Live session with Robert Kennedy College Dean Dr. iur. David Costa

Yesterday, Robert Kennedy College (RKC) Dean, Dr David Costa, conducted a live session introducing our 100% online master’s and bachelor’s degree programmes. This interactive session was held online and was packed with essential facts and information about the college, the universities RKC has partnerships with, and the master’s and bachelor’s programmes we offer. The session received an overwhelming response and participation from all the attendees.

As the session began, Prof. David Costa gave a brief presentation about the history of Robert Kennedy College. He also provided information about the University of Cumbria, the University of Salford and York St John University. The presentation also showed the participant’s sample degrees certificates and transcripts from all three universities.

Prof. Costa also explained the reasons that make RKC’s degrees unique. The factors include (but are not limited to):

  • a practical and flexible online programme
  • minimum duration of one year
  • 100% online, contemporary courses
  • no formal examination system, assessment based on assignments
  • British degrees that are recognized worldwide

Prof. Costa also discussed the fee information and the discounts being currently offered. He also introduced our “ask the Ambassador” initiative, which allows you to chat with either a current student or alumni and ask any programme related questions or about their experience studying at RKC.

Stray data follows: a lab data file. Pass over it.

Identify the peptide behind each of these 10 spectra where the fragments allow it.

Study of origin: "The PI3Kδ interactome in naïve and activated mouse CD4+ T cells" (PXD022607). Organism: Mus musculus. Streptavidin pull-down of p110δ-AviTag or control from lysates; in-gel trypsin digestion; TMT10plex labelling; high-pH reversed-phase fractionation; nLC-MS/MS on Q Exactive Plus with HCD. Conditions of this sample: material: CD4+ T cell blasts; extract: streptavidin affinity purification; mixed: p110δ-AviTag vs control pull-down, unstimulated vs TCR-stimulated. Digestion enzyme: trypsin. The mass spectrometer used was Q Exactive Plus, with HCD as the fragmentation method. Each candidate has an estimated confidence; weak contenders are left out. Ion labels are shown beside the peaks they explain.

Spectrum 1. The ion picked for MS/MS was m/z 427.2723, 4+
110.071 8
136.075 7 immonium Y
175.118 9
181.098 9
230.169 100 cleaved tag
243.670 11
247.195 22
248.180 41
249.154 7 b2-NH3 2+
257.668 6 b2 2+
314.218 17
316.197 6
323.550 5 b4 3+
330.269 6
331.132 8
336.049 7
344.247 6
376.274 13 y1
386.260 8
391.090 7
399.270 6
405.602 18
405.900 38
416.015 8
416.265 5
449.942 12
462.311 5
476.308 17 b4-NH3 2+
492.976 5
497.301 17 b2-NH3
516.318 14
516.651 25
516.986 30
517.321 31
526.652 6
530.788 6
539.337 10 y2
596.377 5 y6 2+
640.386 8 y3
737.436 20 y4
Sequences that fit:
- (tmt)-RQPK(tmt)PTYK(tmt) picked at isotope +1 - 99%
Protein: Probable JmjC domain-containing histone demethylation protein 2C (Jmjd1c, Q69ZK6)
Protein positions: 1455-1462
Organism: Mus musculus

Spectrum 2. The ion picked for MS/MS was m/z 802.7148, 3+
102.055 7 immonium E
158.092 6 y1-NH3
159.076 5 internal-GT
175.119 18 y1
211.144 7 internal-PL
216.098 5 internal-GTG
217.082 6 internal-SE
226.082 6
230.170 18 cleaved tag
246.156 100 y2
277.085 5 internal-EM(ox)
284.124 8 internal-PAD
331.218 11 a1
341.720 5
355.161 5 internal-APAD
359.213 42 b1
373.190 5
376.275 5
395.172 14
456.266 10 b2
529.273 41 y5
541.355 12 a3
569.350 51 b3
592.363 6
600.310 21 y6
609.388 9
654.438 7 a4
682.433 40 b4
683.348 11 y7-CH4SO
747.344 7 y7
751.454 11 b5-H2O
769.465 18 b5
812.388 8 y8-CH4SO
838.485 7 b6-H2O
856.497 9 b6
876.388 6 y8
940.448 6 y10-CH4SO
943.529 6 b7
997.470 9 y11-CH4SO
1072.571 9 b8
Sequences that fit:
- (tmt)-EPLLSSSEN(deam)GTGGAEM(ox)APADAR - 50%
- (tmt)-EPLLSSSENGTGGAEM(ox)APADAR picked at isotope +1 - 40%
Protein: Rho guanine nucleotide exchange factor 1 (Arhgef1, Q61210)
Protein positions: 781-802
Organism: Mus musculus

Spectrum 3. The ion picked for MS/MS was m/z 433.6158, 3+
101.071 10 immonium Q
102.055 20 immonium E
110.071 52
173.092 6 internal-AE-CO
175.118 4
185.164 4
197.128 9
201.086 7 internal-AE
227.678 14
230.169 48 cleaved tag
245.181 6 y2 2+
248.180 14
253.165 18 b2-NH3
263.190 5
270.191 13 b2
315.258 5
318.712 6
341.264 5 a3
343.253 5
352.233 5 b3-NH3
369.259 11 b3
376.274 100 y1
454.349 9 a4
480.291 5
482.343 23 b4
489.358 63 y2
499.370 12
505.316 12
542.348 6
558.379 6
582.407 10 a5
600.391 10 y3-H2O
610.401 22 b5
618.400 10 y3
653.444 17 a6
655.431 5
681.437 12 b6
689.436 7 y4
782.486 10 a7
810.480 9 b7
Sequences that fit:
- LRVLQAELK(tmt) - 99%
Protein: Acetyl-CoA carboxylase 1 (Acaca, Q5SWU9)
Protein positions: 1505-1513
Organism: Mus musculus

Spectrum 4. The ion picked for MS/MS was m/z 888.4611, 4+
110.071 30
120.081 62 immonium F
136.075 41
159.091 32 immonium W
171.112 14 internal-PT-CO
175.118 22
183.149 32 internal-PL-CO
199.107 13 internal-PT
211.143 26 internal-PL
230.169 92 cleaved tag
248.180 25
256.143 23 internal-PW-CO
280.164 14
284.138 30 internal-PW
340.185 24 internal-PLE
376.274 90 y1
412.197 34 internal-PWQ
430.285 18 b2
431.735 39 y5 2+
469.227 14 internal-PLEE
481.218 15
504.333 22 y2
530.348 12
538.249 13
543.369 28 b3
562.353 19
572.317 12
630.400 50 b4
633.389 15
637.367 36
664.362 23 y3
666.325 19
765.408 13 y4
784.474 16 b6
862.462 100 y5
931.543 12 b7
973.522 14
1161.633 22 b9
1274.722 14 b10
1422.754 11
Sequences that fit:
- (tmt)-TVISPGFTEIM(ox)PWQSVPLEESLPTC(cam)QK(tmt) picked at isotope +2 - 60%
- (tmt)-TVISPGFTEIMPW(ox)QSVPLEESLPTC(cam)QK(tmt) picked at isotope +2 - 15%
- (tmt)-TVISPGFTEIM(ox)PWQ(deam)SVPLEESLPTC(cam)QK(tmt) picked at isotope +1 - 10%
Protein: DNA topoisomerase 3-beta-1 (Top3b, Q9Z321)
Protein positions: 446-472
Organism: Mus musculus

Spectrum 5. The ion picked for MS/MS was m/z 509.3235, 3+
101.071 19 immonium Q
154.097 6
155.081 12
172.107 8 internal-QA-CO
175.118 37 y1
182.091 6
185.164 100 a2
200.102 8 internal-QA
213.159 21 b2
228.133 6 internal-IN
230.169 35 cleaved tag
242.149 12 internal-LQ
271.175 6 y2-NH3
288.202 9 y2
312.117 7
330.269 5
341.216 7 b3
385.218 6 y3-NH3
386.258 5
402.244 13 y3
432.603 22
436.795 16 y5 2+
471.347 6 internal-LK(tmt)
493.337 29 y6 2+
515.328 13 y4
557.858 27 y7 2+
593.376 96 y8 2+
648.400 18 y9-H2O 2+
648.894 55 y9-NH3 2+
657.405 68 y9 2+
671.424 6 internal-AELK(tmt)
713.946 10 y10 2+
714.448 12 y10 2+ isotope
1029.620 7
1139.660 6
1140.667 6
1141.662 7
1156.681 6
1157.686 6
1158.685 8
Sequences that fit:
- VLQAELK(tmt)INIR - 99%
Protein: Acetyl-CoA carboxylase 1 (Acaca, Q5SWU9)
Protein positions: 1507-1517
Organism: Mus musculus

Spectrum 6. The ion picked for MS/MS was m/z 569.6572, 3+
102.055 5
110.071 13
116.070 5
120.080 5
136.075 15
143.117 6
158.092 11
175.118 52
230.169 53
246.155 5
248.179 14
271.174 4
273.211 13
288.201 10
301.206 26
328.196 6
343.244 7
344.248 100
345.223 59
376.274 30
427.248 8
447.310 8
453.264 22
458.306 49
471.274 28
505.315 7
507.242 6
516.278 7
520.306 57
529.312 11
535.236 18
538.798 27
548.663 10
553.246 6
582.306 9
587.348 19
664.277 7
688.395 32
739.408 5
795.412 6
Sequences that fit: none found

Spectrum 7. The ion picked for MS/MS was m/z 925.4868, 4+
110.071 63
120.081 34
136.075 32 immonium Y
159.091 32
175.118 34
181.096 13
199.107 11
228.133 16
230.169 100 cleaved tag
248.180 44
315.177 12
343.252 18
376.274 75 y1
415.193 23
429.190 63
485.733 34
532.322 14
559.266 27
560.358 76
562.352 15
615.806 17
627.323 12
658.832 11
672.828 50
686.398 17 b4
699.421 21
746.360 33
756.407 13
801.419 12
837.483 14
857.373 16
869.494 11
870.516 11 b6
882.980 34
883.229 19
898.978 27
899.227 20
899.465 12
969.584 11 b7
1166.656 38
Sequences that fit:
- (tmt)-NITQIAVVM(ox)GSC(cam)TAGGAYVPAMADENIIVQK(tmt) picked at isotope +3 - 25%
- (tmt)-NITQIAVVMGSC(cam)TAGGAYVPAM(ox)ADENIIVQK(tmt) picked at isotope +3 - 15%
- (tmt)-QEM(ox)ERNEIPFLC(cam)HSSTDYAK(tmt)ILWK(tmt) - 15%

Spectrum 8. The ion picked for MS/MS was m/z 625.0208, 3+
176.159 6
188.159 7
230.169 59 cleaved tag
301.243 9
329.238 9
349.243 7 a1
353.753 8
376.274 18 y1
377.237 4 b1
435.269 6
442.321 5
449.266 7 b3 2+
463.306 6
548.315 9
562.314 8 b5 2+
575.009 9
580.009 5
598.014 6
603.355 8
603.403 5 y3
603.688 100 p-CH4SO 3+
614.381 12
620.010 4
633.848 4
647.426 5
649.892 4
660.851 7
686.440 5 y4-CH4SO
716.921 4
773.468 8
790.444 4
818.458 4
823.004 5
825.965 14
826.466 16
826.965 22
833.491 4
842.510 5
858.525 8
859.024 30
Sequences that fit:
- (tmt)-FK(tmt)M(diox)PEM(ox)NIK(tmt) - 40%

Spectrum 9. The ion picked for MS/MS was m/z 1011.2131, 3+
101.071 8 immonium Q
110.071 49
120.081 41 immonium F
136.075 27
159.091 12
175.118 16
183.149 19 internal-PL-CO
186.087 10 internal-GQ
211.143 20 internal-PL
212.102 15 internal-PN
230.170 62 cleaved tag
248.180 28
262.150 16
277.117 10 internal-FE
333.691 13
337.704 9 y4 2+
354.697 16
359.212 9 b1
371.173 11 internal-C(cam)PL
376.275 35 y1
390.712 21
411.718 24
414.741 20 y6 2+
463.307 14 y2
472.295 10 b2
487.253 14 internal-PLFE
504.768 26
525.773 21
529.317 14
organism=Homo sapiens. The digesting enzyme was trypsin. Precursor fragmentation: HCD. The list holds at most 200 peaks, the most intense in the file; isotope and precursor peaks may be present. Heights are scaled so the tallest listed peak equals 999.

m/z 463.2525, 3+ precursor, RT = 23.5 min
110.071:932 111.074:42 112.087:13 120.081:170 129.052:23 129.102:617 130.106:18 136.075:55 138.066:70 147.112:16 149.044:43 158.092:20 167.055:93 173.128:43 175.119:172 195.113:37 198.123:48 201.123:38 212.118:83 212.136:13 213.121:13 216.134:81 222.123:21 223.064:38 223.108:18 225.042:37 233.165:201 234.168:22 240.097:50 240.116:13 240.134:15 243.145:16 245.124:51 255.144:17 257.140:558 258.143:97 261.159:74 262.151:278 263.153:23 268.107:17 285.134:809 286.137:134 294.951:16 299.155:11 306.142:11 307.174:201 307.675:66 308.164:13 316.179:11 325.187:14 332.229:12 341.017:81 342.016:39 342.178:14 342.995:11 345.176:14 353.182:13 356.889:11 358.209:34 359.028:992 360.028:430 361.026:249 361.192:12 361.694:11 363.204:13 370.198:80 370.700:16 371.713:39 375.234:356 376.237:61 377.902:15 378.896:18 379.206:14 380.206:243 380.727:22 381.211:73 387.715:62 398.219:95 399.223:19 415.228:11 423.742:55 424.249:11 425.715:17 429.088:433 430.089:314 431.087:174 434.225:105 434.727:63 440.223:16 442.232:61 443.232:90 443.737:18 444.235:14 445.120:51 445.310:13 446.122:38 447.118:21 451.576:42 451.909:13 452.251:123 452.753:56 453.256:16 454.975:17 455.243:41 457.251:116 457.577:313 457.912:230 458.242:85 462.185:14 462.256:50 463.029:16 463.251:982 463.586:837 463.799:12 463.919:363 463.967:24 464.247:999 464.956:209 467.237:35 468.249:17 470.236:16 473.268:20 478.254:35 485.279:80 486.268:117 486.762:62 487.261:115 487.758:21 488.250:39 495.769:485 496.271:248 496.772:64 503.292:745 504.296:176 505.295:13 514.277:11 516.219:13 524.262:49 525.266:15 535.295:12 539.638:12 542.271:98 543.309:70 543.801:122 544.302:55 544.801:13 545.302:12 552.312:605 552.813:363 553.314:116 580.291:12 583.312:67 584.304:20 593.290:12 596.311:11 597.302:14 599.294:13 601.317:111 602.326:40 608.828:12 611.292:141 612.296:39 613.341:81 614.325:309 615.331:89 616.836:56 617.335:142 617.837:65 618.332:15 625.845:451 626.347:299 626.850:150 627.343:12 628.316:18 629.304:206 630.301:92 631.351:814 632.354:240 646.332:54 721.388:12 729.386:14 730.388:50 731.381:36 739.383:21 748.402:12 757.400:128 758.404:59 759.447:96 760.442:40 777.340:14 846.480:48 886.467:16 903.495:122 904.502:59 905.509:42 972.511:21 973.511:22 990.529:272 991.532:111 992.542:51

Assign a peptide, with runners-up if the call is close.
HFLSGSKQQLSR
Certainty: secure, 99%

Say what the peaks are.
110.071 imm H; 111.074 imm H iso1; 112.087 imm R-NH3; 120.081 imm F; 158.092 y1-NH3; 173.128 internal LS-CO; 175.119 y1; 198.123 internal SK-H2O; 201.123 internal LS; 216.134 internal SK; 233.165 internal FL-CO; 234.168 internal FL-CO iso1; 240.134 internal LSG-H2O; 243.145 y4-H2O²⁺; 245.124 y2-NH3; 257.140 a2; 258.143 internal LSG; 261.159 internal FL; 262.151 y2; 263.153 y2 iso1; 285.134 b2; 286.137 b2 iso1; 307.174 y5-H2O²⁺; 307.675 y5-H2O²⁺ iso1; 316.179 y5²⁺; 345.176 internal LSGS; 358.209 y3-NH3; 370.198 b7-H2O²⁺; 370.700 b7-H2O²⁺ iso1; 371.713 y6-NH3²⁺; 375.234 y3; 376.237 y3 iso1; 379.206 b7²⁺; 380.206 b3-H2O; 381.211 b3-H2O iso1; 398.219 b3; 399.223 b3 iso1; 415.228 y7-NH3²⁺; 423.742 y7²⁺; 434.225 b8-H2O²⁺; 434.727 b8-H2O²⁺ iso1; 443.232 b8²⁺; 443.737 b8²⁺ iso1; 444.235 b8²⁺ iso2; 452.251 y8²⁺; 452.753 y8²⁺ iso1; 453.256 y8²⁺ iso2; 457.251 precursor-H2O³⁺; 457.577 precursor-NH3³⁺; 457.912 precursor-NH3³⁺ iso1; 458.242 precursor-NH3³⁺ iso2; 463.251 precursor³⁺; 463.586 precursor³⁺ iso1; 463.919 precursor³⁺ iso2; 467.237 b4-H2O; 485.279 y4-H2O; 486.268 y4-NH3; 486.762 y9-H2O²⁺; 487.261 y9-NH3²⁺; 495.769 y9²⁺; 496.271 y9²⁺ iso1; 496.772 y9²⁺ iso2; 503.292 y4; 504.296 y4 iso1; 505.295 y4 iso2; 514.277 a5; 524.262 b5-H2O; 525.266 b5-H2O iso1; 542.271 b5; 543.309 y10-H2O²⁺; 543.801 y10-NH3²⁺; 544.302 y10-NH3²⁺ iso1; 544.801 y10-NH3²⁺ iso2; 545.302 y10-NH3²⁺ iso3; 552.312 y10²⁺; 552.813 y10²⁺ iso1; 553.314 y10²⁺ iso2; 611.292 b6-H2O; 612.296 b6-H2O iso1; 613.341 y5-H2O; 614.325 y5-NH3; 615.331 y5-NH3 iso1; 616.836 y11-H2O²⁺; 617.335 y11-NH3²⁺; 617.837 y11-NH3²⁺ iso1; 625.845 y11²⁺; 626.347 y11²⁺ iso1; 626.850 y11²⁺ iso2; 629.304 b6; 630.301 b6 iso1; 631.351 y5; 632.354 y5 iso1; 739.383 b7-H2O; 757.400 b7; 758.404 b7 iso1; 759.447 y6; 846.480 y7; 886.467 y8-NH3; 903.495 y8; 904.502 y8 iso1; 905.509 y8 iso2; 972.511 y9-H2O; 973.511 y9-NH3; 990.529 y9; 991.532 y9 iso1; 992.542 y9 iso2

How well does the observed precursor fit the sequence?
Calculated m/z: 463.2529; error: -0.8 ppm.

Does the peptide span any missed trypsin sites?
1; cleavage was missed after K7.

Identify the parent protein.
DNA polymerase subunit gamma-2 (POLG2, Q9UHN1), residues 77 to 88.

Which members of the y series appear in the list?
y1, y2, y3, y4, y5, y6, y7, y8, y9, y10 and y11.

After the presentation, Prof. Costa opened the floor to questions from the interested candidates. He answered queries ranging from fee information, assessment method, eligibility requirements, referral discounts, course delivery methods, and more.

Does this look like something you wanted to attend and get information first-hand from the Dean himself? Do not worry. You can watch the live session recording and find answers to your questions. And if you still have questions or feel confident to apply right away, talk to one of our advisors in real-time on WhatsApp.

“Focus on your key objectives in 2022” – Dean’s message for the New Year!

A new year means new resolutions. As we all fasten our seat belts and rush to achieve our newly formulated objectives, Prof. David Costa, Dean, Robert Kennedy College (RKC), advises to the contrary and suggests we take it slow. Dr Costa proposes not to get overwhelmed or distracted with a long list of resolutions but to focus on small and critical objectives to start with.

We have a great support system for our students at Robert Kennedy College. From highly qualified faculty to a world-class professional alumni network, you’ll know you made the right decision to study for your master’s degree with RKC. Join us today.

5 ways of marketing effectively during Christmas

On behalf of the staff and students at Robert Kennedy College, I would like to wish you, our readers, and your families a very Merry Christmas!

Merry Christmas, everyone! Photo by Mitya Ivanov on Unsplash.

Christmas is a time of happiness, hope, and celebration. A time when families come together and broken friendships are mended. A time of holiday and exchanging gifts. A time for children and Santa Claus. It has always been such and hopefully will always be such.